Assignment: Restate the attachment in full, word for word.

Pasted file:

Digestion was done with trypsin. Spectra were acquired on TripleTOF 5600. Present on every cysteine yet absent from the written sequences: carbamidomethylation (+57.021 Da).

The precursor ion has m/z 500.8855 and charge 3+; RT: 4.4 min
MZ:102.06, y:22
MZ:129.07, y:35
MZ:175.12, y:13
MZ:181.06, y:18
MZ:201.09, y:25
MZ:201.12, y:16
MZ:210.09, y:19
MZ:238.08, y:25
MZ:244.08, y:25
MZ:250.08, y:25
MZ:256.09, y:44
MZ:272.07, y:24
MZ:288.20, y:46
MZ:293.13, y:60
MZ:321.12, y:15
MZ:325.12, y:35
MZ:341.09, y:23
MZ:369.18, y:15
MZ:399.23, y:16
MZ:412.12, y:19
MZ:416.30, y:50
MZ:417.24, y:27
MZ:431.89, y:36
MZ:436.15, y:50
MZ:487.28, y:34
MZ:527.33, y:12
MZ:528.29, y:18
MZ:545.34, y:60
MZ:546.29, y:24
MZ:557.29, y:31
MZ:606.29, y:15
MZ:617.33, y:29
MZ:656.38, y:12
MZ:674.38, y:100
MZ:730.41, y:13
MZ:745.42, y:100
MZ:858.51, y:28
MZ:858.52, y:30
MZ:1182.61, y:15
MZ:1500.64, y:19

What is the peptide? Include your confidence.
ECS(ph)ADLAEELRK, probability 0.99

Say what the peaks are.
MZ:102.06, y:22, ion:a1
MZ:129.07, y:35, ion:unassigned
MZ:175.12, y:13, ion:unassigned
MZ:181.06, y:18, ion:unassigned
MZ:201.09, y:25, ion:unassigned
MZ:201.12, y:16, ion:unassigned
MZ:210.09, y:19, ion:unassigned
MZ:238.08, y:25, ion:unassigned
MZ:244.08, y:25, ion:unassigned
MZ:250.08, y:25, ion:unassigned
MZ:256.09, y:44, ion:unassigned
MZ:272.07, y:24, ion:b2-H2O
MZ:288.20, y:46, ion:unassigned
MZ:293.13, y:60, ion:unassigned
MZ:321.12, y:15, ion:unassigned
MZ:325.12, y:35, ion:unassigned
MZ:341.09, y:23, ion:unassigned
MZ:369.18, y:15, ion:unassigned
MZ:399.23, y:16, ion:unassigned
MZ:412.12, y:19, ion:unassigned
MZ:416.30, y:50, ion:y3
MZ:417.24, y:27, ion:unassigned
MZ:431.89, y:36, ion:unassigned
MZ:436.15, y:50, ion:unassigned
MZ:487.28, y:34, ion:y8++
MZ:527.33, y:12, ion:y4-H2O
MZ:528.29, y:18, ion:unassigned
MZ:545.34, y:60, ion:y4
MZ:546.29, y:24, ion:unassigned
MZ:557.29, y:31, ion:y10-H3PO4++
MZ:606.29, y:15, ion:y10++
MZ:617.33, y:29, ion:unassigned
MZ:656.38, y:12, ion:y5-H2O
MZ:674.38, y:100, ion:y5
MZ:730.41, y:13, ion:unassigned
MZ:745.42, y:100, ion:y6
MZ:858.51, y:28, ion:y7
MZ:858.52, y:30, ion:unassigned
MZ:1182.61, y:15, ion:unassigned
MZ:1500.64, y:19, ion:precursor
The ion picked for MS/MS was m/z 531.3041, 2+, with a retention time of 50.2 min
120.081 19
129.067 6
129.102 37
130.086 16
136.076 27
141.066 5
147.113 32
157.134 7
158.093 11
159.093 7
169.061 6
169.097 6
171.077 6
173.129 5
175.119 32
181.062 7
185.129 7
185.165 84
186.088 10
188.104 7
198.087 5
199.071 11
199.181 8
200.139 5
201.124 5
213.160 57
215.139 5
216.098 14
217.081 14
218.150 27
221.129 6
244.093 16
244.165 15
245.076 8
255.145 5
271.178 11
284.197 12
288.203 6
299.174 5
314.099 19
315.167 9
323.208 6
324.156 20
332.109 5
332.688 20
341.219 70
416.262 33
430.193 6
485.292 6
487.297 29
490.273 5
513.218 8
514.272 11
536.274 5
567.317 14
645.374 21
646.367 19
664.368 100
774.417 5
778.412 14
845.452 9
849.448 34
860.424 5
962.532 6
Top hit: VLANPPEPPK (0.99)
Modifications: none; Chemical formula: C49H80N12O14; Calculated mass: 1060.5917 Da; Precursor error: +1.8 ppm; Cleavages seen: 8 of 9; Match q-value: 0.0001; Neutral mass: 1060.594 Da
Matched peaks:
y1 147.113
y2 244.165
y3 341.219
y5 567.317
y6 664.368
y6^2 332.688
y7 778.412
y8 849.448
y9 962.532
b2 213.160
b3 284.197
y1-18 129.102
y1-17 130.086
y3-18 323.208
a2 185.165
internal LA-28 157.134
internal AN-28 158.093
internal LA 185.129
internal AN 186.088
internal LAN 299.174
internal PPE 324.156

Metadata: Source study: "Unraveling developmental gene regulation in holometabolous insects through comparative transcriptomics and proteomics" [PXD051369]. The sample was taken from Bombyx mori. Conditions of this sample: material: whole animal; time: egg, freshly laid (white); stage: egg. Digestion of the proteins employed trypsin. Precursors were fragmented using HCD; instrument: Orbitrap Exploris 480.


Digestion was done with trypsin. Spectra were acquired on TripleTOF 5600. Present on every cysteine yet absent from the written sequences: carbamidomethylation (+57.021 Da).

The precursor ion has m/z 500.8855 and charge 3+; RT: 4.4 min
MZ:102.06, y:22
MZ:129.07, y:35
MZ:175.12, y:13
MZ:181.06, y:18
MZ:201.09, y:25
MZ:201.12, y:16
MZ:210.09, y:19
MZ:238.08, y:25
MZ:244.08, y:25
MZ:250.08, y:25
MZ:256.09, y:44
MZ:272.07, y:24
MZ:288.20, y:46
MZ:293.13, y:60
MZ:321.12, y:15
MZ:325.12, y:35
MZ:341.09, y:23
MZ:369.18, y:15
MZ:399.23, y:16
MZ:412.12, y:19
MZ:416.30, y:50
MZ:417.24, y:27
MZ:431.89, y:36
MZ:436.15, y:50
MZ:487.28, y:34
MZ:527.33, y:12
MZ:528.29, y:18
MZ:545.34, y:60
MZ:546.29, y:24
MZ:557.29, y:31
MZ:606.29, y:15
MZ:617.33, y:29
MZ:656.38, y:12
MZ:674.38, y:100
MZ:730.41, y:13
MZ:745.42, y:100
MZ:858.51, y:28
MZ:858.52, y:30
MZ:1182.61, y:15
MZ:1500.64, y:19

What is the peptide? Include your confidence.
ECS(ph)ADLAEELRK, probability 0.99

Say what the peaks are.
MZ:102.06, y:22, ion:a1
MZ:129.07, y:35, ion:unassigned
MZ:175.12, y:13, ion:unassigned
MZ:181.06, y:18, ion:unassigned
MZ:201.09, y:25, ion:unassigned
MZ:201.12, y:16, ion:unassigned
MZ:210.09, y:19, ion:unassigned
MZ:238.08, y:25, ion:unassigned
MZ:244.08, y:25, ion:unassigned
MZ:250.08, y:25, ion:unassigned
MZ:256.09, y:44, ion:unassigned
MZ:272.07, y:24, ion:b2-H2O
MZ:288.20, y:46, ion:unassigned
MZ:293.13, y:60, ion:unassigned
MZ:321.12, y:15, ion:unassigned
MZ:325.12, y:35, ion:unassigned
MZ:341.09, y:23, ion:unassigned
MZ:369.18, y:15, ion:unassigned
MZ:399.23, y:16, ion:unassigned
MZ:412.12, y:19, ion:unassigned
MZ:416.30, y:50, ion:y3
MZ:417.24, y:27, ion:unassigned
MZ:431.89, y:36, ion:unassigned
MZ:436.15, y:50, ion:unassigned
MZ:487.28, y:34, ion:y8++
MZ:527.33, y:12, ion:y4-H2O
MZ:528.29, y:18, ion:unassigned
MZ:545.34, y:60, ion:y4
MZ:546.29, y:24, ion:unassigned
MZ:557.29, y:31, ion:y10-H3PO4++
MZ:606.29, y:15, ion:y10++
MZ:617.33, y:29, ion:unassigned
MZ:656.38, y:12, ion:y5-H2O
MZ:674.38, y:100, ion:y5
MZ:730.41, y:13, ion:unassigned
MZ:745.42, y:100, ion:y6
MZ:858.51, y:28, ion:y7
MZ:858.52, y:30, ion:unassigned
MZ:1182.61, y:15, ion:unassigned
MZ:1500.64, y:19, ion:precursor
The ion picked for MS/MS was m/z 531.3041, 2+, with a retention time of 50.2 min
120.081 19
129.067 6
129.102 37
130.086 16
136.076 27
141.066 5
147.113 32
157.134 7
158.093 11
159.093 7
169.061 6
169.097 6
171.077 6
173.129 5
175.119 32
181.062 7
185.129 7
185.165 84
186.088 10
188.104 7
198.087 5
199.071 11
199.181 8
200.139 5
201.124 5
213.160 57
215.139 5
216.098 14
217.081 14
218.150 27
221.129 6
244.093 16
244.165 15
245.076 8
255.145 5
271.178 11
284.197 12
288.203 6
299.174 5
314.099 19
315.167 9
323.208 6
324.156 20
332.109 5
332.688 20
341.219 70
416.262 33
430.193 6
485.292 6
487.297 29
490.273 5
513.218 8
514.272 11
536.274 5
567.317 14
645.374 21
646.367 19
664.368 100
774.417 5
778.412 14
845.452 9
849.448 34
860.424 5
962.532 6
Top hit: VLANPPEPPK (0.99)
Modifications: none; Chemical formula: C49H80N12O14; Calculated mass: 1060.5917 Da; Precursor error: +1.8 ppm; Cleavages seen: 8 of 9; Match q-value: 0.0001; Neutral mass: 1060.594 Da
Matched peaks:
y1 147.113
y2 244.165
y3 341.219
y5 567.317
y6 664.368
y6^2 332.688
y7 778.412
y8 849.448
y9 962.532
b2 213.160
b3 284.197
y1-18 129.102
y1-17 130.086
y3-18 323.208
a2 185.165
internal LA-28 157.134
internal AN-28 158.093
internal LA 185.129
internal AN 186.088
internal LAN 299.174
internal PPE 324.156

Metadata: Source study: "Unraveling developmental gene regulation in holometabolous insects through comparative transcriptomics and proteomics" [PXD051369]. The sample was taken from Bombyx mori. Conditions of this sample: material: whole animal; time: egg, freshly laid (white); stage: egg. Digestion of the proteins employed trypsin. Precursors were fragmented using HCD; instrument: Orbitrap Exploris 480.